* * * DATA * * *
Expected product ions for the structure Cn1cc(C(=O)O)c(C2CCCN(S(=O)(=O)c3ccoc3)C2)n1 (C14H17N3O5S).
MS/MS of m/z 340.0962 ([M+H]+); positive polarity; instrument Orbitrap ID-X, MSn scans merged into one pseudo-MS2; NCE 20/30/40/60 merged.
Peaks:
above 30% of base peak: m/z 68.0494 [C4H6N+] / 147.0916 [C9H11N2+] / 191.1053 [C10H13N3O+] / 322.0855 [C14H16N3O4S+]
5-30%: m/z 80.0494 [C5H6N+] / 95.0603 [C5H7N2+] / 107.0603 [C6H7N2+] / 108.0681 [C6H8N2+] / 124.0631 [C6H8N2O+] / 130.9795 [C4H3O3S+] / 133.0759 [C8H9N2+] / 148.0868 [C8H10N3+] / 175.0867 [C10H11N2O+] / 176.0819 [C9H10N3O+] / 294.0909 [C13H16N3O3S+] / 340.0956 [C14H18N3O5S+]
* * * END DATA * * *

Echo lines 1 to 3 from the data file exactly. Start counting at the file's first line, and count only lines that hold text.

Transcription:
Expected product ions for the structure Cn1cc(C(=O)O)c(C2CCCN(S(=O)(=O)c3ccoc3)C2)n1 (C14H17N3O5S).
MS/MS of m/z 340.0962 ([M+H]+); positive polarity; instrument Orbitrap ID-X, MSn scans merged into one pseudo-MS2; NCE 20/30/40/60 merged.
Peaks: